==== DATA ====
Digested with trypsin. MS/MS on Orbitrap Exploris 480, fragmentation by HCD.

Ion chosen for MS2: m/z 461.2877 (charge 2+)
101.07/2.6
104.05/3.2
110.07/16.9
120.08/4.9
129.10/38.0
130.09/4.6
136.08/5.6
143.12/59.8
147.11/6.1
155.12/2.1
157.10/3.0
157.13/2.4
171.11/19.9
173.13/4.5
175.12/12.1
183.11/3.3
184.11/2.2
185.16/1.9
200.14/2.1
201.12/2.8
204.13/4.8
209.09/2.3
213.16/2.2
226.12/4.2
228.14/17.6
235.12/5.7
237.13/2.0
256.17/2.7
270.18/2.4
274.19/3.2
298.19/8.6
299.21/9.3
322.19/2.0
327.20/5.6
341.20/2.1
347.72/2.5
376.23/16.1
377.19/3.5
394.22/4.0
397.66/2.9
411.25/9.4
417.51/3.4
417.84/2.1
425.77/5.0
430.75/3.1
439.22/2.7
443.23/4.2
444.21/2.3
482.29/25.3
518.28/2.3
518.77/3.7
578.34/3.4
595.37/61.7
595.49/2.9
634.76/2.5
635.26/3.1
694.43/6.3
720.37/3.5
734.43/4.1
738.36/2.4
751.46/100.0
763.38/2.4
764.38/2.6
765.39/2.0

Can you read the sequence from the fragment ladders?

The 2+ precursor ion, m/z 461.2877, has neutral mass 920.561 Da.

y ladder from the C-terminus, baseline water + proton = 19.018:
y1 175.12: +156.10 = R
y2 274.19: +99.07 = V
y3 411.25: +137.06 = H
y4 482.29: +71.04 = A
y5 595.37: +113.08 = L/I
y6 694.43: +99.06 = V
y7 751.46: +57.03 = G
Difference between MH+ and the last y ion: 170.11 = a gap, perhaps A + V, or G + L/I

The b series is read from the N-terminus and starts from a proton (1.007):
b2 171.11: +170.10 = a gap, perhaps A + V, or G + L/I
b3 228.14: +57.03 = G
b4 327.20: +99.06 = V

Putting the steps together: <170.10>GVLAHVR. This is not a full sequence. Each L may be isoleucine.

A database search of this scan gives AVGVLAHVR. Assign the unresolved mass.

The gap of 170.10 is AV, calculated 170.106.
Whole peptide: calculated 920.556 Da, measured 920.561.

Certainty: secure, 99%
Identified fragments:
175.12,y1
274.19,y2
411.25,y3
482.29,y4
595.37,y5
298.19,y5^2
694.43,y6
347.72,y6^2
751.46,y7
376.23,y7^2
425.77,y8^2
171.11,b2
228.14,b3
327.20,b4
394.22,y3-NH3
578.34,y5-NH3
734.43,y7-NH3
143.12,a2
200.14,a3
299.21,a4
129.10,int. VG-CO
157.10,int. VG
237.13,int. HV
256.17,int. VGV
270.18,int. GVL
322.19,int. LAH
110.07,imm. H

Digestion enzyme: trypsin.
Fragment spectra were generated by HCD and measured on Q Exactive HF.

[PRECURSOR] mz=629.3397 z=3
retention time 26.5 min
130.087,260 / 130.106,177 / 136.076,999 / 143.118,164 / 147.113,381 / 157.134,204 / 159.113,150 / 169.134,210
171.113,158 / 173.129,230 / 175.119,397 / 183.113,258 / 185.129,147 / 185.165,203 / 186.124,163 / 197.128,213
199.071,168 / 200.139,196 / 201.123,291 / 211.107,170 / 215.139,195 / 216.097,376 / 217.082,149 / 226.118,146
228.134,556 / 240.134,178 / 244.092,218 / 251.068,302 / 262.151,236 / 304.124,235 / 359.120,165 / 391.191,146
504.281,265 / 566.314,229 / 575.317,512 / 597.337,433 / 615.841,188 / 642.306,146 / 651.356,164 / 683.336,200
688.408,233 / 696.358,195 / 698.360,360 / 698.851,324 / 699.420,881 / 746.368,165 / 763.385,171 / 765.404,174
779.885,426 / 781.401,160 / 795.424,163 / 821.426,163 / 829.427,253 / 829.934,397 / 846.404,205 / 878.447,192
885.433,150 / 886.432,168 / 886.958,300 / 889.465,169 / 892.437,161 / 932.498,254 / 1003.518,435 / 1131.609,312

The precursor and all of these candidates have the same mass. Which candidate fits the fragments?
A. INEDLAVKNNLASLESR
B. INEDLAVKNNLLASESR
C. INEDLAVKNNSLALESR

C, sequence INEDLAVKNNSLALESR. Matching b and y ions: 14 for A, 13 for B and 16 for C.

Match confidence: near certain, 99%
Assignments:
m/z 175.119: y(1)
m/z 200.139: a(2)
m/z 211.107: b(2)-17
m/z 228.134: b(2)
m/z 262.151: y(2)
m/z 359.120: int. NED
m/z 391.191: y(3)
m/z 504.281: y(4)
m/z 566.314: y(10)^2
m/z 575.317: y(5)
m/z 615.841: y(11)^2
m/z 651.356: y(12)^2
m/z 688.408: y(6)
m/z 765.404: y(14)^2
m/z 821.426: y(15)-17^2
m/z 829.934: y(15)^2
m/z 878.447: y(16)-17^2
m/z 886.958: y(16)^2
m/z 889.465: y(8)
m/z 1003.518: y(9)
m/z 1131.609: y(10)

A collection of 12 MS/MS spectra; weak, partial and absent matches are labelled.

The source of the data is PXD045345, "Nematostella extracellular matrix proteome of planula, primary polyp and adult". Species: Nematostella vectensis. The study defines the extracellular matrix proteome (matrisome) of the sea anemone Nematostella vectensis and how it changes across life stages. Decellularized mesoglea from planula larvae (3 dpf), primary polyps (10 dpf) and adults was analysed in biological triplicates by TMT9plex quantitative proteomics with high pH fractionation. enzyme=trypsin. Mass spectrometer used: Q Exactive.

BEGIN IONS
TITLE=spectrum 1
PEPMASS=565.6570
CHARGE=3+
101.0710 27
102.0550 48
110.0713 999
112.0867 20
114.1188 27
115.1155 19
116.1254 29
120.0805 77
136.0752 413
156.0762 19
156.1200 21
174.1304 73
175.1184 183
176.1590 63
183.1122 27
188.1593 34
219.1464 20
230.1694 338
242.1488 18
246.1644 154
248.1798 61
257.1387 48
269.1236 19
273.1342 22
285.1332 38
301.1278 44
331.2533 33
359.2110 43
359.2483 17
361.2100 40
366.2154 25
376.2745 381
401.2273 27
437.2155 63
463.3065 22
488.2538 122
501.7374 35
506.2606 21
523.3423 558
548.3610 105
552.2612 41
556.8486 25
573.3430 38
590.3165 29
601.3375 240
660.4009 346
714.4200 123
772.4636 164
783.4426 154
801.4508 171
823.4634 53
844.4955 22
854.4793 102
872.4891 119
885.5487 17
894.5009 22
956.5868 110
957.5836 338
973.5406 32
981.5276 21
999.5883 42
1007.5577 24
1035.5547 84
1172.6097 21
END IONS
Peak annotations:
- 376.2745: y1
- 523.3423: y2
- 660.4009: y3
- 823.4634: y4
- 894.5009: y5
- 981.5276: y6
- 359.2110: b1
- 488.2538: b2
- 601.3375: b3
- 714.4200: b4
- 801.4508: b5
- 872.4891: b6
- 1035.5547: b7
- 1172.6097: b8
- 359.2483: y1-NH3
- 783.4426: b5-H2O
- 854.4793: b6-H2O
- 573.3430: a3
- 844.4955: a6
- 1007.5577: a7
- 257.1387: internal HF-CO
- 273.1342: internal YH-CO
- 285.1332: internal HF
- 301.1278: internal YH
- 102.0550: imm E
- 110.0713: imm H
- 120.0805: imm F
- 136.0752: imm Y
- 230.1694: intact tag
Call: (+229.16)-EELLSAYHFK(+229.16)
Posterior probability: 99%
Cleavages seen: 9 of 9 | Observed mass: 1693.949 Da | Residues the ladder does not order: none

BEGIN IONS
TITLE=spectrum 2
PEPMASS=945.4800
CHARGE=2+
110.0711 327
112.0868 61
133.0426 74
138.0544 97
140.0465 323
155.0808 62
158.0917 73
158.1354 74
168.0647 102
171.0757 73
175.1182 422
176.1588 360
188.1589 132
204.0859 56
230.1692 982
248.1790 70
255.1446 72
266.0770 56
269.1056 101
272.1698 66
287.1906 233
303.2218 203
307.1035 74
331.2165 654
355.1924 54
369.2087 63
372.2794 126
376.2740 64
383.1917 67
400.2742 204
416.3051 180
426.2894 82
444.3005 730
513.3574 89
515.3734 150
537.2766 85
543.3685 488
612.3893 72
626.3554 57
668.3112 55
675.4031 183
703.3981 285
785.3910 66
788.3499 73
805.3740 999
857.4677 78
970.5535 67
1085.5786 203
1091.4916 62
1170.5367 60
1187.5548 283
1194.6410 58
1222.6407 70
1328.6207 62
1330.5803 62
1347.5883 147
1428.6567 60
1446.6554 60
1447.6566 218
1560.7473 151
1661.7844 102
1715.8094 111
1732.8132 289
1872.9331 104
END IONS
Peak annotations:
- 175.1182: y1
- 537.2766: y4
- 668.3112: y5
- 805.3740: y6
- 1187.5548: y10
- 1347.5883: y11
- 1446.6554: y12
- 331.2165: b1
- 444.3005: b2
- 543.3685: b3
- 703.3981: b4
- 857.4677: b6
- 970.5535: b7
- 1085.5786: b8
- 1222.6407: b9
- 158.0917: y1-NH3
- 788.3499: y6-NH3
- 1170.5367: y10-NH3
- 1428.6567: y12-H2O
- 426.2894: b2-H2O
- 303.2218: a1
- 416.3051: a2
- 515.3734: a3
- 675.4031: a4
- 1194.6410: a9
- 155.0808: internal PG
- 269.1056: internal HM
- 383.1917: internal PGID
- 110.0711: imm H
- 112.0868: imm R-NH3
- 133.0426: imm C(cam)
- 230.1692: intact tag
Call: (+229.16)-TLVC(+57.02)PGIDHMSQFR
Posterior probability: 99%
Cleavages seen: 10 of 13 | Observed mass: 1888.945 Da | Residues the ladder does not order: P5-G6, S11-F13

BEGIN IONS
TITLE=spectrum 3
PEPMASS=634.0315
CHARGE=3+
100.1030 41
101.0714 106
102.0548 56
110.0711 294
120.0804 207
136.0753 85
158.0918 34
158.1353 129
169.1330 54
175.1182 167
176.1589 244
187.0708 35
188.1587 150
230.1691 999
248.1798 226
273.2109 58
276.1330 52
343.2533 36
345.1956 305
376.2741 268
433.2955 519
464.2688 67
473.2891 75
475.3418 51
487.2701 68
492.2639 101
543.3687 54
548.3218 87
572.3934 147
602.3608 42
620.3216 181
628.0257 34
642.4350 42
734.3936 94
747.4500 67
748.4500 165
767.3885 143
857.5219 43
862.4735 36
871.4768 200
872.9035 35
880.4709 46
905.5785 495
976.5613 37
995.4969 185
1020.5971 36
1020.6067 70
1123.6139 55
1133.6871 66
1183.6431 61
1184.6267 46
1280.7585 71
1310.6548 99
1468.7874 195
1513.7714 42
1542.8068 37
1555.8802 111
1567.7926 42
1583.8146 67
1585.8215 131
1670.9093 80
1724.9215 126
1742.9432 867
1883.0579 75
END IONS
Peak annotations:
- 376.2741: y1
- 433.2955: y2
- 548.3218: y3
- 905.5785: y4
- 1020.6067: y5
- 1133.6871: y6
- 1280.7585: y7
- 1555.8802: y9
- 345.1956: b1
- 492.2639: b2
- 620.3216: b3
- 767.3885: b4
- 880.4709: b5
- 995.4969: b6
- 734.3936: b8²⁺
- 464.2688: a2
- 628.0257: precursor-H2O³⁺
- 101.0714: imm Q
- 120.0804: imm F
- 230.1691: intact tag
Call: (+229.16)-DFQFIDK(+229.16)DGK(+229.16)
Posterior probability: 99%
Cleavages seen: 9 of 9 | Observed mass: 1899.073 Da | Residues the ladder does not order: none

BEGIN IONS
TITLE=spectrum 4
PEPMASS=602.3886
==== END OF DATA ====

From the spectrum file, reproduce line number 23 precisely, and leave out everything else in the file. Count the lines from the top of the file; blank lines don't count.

204.13/4.8